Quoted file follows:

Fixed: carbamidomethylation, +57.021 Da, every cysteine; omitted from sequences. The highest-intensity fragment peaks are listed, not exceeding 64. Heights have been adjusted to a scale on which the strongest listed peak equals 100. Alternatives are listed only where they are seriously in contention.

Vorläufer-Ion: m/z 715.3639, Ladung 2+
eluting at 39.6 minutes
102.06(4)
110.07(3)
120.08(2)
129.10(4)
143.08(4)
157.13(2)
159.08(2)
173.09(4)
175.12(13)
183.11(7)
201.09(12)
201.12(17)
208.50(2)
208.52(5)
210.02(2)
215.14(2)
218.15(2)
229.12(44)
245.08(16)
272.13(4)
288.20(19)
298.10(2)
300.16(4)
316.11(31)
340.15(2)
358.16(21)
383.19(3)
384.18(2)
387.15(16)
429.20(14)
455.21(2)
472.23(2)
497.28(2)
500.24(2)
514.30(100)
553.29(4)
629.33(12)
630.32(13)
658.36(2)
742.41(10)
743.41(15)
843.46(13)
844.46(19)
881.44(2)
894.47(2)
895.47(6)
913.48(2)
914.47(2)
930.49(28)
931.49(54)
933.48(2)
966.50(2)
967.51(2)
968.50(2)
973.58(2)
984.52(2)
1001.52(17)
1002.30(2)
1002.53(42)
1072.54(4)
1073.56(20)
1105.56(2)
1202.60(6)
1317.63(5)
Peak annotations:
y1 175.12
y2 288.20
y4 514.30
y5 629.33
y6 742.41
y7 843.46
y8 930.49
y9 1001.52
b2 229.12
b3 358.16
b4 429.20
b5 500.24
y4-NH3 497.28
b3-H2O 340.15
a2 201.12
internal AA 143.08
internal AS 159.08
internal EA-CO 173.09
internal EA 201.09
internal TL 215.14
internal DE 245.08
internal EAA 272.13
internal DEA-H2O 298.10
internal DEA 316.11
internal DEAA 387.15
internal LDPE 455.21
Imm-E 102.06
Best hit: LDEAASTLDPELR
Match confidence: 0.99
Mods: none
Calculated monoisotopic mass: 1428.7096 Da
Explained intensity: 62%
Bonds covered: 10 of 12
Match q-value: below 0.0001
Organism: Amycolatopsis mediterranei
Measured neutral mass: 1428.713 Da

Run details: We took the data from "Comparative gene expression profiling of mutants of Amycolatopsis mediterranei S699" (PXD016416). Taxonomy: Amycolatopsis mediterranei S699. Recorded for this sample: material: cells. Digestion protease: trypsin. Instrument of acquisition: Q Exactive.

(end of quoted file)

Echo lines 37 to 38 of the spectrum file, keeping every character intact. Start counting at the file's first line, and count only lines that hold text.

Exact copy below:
500.24(2)
514.30(100)